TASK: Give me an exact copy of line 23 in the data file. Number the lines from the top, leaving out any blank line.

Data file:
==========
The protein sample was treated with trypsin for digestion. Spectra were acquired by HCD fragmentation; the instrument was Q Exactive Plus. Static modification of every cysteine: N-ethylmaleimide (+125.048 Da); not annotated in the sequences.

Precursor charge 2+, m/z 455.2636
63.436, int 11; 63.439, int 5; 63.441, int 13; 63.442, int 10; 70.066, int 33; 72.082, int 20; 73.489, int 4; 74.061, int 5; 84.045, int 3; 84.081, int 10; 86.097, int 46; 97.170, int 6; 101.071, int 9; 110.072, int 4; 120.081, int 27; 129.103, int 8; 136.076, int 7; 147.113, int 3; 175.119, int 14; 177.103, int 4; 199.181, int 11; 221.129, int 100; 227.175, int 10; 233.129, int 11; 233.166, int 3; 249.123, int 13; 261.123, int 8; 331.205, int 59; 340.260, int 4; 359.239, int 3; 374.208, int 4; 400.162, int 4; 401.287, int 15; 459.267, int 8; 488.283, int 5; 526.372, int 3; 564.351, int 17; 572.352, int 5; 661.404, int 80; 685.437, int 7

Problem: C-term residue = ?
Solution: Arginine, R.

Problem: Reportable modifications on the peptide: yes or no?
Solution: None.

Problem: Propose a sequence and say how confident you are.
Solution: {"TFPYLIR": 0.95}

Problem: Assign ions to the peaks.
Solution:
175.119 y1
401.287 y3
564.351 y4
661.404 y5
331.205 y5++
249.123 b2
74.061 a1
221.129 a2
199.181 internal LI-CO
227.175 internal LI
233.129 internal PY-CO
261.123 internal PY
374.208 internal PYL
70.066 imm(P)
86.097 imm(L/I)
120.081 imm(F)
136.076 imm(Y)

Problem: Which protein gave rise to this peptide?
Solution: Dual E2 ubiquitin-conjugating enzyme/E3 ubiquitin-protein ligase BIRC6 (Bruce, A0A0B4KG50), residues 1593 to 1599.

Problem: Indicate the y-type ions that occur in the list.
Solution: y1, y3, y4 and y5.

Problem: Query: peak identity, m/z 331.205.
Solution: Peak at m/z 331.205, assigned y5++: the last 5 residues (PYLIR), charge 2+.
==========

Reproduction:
261.123 internal PY